November 28, 2006
Contact: Marla Paul at (312) 503-8928 or at
Broadcast Media: Tamara Kerrill Field at (847) 491-4888 or at
Researcher to Freeze Women’s Ovaries in Effort to Preserve Fertility after Cancer Treatment
CHICAGO—The Center for Reproductive Research at Northwestern University is launching an experimental research program for young women with cancer who may be at risk of losing ovarian function and fertility following cancer treatment.
The program, in which a woman’s ovary is removed and frozen for possible future use, is being led by Teresa K. Woodruff, PhD, associate director of the Robert H. Lurie Comprehensive Cancer Center of Northwestern University and executive director of the Institute for Women’s Health Research at Northwestern’s Feinberg School of Medicine. The long-term goal of the program is to extract and mature eggs from cryopreserved (frozen) ovarian tissues to initiate pregnancies once cancer treatment has been completed.
“This breakthrough may permit not only the potential preservation of fertility options for women and girls with cancer but also can be applied to normal in vitro fertilization patients. This procedure, when developed, could radically change the way infertility is viewed, reduce and eliminate embryo storage, and provide better options for women who do not respond to hormonal therapy,” said Dr. Woodruff.
Dr. Woodruff’s experimental technique and other new programs in fertility preservation for male and female cancer patients were discussed at a public lecture November 29. In recognition of the Cancer Center’s commitment to providing fertility options to women and men with cancer, it received the prestigious Fertile Hope Center of Excellence designation at the lecture. Fertile Hope is a nonprofit organization that assists cancer patients faced with infertility.
Dr. Woodruff’s research involves developing new techniques for the long-term preservation of human ovarian tissue. Scientists are exploring ways to remove immature eggs from this tissue and to mature them in the laboratory so that they can potentially be fertilized at a later date.
At this time, the only pregnancies resulting from this research are in mice, and no guarantees are offered that these procedures will be successful in producing human babies. However, women who are interested in cryopreserving one of their ovaries for possible future use and for furthering research are encouraged to participate in this clinical research project.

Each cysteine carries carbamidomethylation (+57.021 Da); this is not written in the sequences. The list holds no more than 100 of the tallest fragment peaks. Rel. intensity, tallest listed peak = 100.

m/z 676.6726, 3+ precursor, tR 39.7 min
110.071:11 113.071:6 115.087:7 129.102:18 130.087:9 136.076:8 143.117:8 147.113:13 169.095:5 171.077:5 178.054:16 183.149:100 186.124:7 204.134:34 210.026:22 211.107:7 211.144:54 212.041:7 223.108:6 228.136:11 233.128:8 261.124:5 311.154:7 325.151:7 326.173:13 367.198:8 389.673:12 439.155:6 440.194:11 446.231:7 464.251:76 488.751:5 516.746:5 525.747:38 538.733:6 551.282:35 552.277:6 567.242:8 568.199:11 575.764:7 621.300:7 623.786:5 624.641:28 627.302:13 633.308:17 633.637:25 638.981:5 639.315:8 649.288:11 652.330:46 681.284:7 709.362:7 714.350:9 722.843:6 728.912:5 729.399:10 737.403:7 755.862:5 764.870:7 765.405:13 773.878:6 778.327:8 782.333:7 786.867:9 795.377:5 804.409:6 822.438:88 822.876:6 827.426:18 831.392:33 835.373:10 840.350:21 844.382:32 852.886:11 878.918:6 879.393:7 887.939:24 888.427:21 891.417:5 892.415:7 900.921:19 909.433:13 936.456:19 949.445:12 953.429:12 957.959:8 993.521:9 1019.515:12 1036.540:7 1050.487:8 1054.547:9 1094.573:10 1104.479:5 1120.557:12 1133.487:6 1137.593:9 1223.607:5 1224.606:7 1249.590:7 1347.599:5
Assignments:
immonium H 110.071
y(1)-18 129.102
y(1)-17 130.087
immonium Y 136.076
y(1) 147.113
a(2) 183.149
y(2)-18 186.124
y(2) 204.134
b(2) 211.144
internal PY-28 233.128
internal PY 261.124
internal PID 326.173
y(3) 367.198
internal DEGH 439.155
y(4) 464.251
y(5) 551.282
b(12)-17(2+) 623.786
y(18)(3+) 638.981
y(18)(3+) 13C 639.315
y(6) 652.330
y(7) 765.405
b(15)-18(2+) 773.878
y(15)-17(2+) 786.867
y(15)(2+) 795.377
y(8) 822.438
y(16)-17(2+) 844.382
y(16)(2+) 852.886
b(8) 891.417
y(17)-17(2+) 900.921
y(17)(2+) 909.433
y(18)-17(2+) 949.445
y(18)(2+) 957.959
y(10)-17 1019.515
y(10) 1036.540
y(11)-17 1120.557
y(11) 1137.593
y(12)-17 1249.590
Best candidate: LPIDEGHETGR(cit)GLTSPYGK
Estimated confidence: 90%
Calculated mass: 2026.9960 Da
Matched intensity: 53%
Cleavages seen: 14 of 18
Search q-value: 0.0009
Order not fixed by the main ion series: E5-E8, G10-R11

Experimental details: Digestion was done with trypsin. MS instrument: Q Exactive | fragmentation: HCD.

Eligible participants will have one ovary surgically removed at Northwestern Memorial Hospital in an outpatient procedure called a laparoscopy before starting cancer treatment. Eighty percent of the ovary will be preserved for the patient’s future use, and 20 percent will be used by researchers to explore ways to extract and develop immature eggs. Women interested in this study should discuss it with their oncologists before starting treatment. A detailed description of this unique protocol is available at: www.cancer.northwestern.edu/fertilitypreservation/brochure.pdf. Since the protocol supports research, most of the costs will be covered by the study. Women interested in learning more about this study and their possible eligibility should call 847/491-3627.
Scientists and physicians from Northwestern are developing a new discipline described as oncofertility and are organizing a collaboration of national experts that include biophysicists, biomaterials biologists, clinical oncologists, reproductive biologists, psychologists, ethicists, and legal scholars. The objectives of oncofertility are to better understand the impact of cancer treatment on fertility, identify new technologies to preserve fertility, and explore the psychosocial role of fertility on survivorship.